4 New York Knicks The Post-Patrick era finds them light at center, bloated at guard and far from the comfort zone

October 30, 2000

When Patrick Ewing was traded to the Sonics in September, not one
of his former Knicks teammates telephoned him to commiserate.
Indeed, comments after that monumental swap suggest that none of
them really wanted Ewing back in New York--and that Ewing himself
was far from eager to return. Only in the Big Apple could an
11-time All-Star with more than 23,000 points and 10,000 rebounds
be best remembered for another stat: zero NBA championships.

Ewing's critics point to last season's conference finals against
the Pacers, in which the Knicks won the two games that Ewing
missed with a foot injury and lost all four games in which he
played. Even in a recent homage to Ewing in The New York Times,
longtime Knicks season-ticket holder Woody Allen couldn't resist
voicing what many New York fans had been asking for a while:
"Will the Knicks be better without him?" (His answer was no,
which he acknowledged put him in the minority.) While no Knick
has dared to answer that question directly, on the opening day of
training camp several players admitted to a sense of
excitement--and trepidation--at the outset of the post-Ewing era.
"It's kind of eerie not seeing him around," says Marcus Camby.
"For such a long time when you thought of the Knicks, you thought
of Patrick. You wonder, Who will be the team's new identity?"

A more pertinent question is, Who will be the team's new center?
With the rumored trade for the Hawks' Dikembe Mutombo not
happening anytime soon, the Knicks will attempt to replace Ewing
with a center-by-committee consisting of Camby, Travis Knight,
Luc Longley, Felton Spencer and Kurt Thomas. "They're all
capable," says coach Jeff Van Gundy, "but when you need a huge
rebound or a stop in the fourth quarter, you miss a player of

The Knicks would settle for goodness, and Camby is the most
likely candidate. He has yet to live up to the expectations he
brought as the NBA's second overall pick in 1996 and is still
battling a nagging knee injury, but Camby is the one Knick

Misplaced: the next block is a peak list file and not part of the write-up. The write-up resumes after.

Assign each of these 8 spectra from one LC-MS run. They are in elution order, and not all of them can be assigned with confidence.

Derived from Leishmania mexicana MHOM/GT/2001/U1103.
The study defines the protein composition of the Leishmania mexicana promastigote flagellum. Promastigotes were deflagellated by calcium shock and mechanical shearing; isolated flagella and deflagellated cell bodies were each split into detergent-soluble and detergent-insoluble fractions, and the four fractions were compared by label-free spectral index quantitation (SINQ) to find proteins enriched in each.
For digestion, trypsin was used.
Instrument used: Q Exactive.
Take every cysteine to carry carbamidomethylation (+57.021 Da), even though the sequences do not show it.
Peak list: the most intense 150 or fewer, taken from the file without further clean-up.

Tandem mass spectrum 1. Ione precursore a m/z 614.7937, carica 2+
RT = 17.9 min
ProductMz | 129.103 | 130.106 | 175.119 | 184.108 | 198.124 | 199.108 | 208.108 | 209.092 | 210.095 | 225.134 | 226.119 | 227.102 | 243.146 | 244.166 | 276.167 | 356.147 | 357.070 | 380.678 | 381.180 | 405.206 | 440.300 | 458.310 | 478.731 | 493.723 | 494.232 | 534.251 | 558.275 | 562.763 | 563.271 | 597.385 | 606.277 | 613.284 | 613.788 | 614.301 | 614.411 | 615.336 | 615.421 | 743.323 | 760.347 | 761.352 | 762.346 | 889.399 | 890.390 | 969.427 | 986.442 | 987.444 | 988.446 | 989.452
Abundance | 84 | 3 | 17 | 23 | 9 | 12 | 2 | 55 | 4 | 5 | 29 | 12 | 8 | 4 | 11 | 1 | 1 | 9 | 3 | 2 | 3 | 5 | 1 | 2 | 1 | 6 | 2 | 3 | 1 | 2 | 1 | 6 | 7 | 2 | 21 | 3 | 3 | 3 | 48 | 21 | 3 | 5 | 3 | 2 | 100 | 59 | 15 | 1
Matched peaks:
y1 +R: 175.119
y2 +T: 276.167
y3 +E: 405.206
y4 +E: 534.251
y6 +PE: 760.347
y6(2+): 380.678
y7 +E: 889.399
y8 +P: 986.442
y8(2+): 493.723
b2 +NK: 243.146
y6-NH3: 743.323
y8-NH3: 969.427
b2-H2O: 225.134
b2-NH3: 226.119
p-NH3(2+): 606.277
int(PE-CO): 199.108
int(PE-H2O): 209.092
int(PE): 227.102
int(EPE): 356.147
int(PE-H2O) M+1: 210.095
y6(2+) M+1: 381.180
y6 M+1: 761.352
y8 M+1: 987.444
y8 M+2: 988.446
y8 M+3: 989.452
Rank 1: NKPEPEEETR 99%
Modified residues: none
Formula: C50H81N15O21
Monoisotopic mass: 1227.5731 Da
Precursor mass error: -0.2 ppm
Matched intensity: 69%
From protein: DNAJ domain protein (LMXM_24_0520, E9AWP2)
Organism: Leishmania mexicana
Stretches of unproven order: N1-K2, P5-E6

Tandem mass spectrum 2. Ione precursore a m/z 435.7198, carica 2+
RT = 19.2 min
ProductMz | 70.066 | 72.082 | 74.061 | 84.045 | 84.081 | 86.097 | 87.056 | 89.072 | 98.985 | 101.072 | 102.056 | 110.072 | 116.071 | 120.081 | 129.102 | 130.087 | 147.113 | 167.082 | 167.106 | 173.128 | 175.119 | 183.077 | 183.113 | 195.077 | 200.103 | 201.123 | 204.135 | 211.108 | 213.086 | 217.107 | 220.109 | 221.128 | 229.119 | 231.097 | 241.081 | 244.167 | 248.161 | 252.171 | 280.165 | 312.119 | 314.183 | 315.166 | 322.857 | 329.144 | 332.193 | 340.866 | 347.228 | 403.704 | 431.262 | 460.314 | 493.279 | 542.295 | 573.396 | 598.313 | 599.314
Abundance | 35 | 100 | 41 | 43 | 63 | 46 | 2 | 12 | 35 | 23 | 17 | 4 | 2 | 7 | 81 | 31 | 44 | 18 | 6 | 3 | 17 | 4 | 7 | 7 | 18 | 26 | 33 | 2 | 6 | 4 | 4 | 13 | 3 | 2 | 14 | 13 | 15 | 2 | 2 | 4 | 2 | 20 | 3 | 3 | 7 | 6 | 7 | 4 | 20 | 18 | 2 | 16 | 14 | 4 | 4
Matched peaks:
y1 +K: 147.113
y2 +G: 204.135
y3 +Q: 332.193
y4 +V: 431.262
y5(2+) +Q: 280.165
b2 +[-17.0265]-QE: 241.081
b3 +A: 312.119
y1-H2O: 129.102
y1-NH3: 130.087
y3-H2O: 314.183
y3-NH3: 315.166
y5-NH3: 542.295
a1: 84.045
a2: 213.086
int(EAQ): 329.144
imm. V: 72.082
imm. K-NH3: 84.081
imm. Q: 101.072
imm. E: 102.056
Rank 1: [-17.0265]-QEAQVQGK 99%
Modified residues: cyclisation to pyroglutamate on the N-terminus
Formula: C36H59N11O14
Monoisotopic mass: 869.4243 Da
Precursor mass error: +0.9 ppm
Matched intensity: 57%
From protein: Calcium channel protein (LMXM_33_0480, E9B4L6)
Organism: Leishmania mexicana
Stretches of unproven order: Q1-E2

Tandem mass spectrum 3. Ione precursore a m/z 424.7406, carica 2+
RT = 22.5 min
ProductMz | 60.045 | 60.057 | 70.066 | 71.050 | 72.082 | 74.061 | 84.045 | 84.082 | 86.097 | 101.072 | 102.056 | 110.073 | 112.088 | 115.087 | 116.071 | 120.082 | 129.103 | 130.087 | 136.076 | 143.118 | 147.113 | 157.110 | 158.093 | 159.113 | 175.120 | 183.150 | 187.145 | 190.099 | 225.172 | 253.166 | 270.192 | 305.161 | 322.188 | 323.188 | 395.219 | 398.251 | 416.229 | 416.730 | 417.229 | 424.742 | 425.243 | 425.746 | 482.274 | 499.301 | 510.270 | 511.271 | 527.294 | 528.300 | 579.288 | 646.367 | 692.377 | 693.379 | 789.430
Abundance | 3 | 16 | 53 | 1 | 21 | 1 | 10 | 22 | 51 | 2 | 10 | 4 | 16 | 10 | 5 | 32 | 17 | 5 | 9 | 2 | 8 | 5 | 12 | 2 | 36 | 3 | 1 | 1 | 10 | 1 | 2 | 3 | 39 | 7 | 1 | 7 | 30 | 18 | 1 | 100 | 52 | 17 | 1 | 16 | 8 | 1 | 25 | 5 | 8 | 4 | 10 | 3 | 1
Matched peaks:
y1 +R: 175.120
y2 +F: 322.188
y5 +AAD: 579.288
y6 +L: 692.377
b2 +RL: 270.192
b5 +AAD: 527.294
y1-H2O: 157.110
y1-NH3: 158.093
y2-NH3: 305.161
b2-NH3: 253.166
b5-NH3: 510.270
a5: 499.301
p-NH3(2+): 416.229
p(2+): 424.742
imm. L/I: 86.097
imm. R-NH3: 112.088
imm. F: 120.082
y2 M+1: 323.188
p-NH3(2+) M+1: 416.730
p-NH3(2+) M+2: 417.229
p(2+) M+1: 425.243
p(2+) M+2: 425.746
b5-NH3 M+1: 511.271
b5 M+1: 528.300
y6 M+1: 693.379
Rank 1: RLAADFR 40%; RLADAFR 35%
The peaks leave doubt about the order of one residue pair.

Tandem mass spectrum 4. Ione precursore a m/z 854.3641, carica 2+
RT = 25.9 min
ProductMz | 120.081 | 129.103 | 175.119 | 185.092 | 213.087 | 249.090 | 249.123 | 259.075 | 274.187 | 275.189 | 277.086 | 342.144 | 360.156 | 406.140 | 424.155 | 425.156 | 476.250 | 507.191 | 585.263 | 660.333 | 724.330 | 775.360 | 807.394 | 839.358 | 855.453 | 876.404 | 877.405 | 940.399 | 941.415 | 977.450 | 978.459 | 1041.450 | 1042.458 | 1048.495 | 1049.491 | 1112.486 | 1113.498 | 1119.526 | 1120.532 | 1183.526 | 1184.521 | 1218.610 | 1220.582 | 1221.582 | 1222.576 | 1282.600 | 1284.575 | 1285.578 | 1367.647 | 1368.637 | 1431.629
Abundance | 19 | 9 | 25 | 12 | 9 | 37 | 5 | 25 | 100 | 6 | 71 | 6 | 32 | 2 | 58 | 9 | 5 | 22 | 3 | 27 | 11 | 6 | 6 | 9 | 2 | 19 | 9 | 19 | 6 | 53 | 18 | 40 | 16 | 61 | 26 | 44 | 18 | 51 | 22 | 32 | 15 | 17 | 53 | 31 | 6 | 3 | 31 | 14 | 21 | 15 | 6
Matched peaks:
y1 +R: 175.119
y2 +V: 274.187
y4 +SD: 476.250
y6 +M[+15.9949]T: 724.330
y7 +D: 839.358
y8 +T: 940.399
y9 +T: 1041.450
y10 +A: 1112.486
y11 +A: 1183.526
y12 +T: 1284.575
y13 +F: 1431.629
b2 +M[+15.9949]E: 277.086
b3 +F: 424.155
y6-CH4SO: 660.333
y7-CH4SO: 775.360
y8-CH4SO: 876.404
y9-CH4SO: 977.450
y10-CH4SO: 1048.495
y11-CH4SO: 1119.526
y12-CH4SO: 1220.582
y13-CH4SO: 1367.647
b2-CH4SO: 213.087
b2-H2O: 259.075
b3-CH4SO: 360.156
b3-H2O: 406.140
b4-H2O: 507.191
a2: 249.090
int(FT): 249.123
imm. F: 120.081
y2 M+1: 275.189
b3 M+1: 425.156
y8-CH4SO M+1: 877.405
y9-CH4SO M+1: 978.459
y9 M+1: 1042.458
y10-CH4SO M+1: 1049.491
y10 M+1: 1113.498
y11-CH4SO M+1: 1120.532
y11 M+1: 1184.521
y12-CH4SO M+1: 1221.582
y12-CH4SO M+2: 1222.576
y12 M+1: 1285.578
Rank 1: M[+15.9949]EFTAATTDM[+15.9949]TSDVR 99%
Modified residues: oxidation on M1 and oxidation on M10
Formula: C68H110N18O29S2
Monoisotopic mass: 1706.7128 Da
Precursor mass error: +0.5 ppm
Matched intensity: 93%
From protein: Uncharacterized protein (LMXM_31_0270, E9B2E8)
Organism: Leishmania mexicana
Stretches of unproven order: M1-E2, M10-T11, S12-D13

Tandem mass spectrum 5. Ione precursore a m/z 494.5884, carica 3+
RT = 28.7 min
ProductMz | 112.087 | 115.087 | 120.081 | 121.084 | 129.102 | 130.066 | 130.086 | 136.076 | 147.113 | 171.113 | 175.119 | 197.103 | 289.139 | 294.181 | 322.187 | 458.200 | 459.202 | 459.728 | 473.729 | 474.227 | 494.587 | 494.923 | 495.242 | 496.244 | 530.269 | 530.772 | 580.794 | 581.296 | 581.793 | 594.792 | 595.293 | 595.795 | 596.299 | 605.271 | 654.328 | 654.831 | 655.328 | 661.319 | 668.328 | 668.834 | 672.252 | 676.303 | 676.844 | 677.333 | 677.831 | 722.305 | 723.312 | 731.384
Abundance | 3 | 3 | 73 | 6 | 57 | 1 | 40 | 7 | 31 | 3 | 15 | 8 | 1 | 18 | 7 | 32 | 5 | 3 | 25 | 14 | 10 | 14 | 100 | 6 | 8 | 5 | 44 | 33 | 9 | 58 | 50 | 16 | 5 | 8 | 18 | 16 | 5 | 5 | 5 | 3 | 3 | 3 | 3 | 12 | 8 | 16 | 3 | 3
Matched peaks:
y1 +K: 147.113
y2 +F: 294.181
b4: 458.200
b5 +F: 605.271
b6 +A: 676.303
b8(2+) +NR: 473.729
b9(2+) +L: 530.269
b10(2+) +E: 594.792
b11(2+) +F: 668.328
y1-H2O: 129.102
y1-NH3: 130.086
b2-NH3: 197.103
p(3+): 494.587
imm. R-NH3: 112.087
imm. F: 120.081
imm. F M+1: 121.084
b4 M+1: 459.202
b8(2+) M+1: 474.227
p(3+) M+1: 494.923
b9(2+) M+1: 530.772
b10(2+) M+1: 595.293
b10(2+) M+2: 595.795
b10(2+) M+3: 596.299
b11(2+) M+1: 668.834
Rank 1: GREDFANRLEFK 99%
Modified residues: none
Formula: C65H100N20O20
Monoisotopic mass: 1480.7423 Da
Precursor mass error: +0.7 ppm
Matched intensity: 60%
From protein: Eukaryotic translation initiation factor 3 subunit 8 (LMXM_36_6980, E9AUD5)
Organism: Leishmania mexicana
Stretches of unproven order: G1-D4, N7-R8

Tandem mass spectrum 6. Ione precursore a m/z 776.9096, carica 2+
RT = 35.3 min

capable of blocking a shot, and he's by far the best rebounder on
a team that ranked last in the league in that category a year
ago--before trading Ewing. When Ewing missed the first 20 games of
last season with an Achilles tendon injury, Camby averaged 12.6
points and 7.8 rebounds a game. "Fortunately, whoever plays
center for us just needs to control the paint," Camby says. "We
already have a lot of scorers."

Which brings up another stumbling block for these Knicks: their
congestion at shooting guard. The arrival of Glen Rice from the
Lakers in the Ewing deal, added to Allan Houston and Latrell
Sprewell, gives the Knicks a trigger-happy trio, and maybe a
contentious one. Sprewell stated repeatedly during the preseason
that a trade might be needed to maintain team sanity. "It makes
all of us uncomfortable," Knicks president Dave Checketts said of
his guard-heavy roster, "but I'm comfortable with the

Van Gundy insists that just because Ewing is gone, nobody should
expect his blue-collar club to morph into the Showtime Lakers.
And while Ewing was always the team's most convenient scapegoat,
the Knicks' coach is determined to see that he does not continue
in that role in absentia. "We can't use Patrick's absence as an
excuse," Van Gundy says. "I've told the guys, 'It's very hard to
run forward if you're looking back.'"

New York has the NBA's longest current streak of trips to at
least the second round of the playoffs (nine), but if that run
ends in this year after Ewing, everybody's discomfort will become
much less comfortable.


COLOR PHOTO: ROBERT BECK CONGESTION Houston will find a crowd on his own team this year in the Knicks' heavily populated backcourt.

In Fact

Glen Rice is one of only two players to rank among the NBA's
alltime top 10 in both three-point field goals made (1,353,
third) and three-point field goal percentage (40.5%, seventh).
Knicks nemesis Reggie Miller is the other.

Projected Lineup


SF Latrell Sprewell 18.6 ppg 4.3 rpg 4.0 apg 1.33 spg 43.5 FG%

PF Larry Johnson 10.7 ppg 5.4 rpg 2.5 apg 0.60 spg 43.3 FG%

C Marcus Camby 10.2 ppg 7.8 rpg 1.97 bpg 0.73 spg 48.0 FG%

SG Allan Houston 19.7 ppg 3.3 rpg 2.7 apg 48.3 FG% 43.6 3FG%

PG Charlie Ward 7.3 ppg 4.2 apg 3.2 rpg 1.32 spg 42.3 FG%


F-G Glen Rice[1] 15.9 ppg 4.1 rpg 2.2 apg 43.0 FG% 36.7 3FG%

F Kurt Thomas 8.0 ppg 6.3 rpg 0.64 spg 0.53 bpg 50.5 FG%

G Chris Childs 5.3 ppg 4.0 apg 2.1 rpg 40.9 FG% 35.6 3FG%

C Luc Longley[1] 6.3 ppg 4.5 rpg 1.1 apg 0.58 bpg 46.6 FG%

F-C Travis Knight[1] 1.7 ppg 2.0 rpg 0.4 apg 39.0 FG% 60.7 FT%

[1]New acquisition (R) Rookie (statistics for final college year)
*PVR: Player Value Ranking (explanation on page 113)

an opposing team's scout sizes up the Knicks

"They may have slipped a little, but the Knicks are mentally
tougher than every team in the East except the Heat, and they're
unselfish in a lot of ways. New York is one of the best-executing
teams offensively, and maybe the best defensive team in terms of
discipline and preparation.... Luc Longley has won three
championships playing as a complementary piece. It isn't
far-fetched to say he can be a good player for them after he
comes back from his knee injury.... Larry Johnson is still
effective. What they lack is a second big guy to score down low.
Say what you want about Patrick Ewing, but when he caught the
ball in the post, he usually got a clean shot off and shot a good
percentage.... I've always thought Glen Rice was more about
winning than other people give him credit for. I bet he's going
to make a great effort defensively, because defense is one of the
covenants for New York. If you're Glen Rice, coming off a
championship and being criticized the way he was, you're going to
do everything you can to have a big year."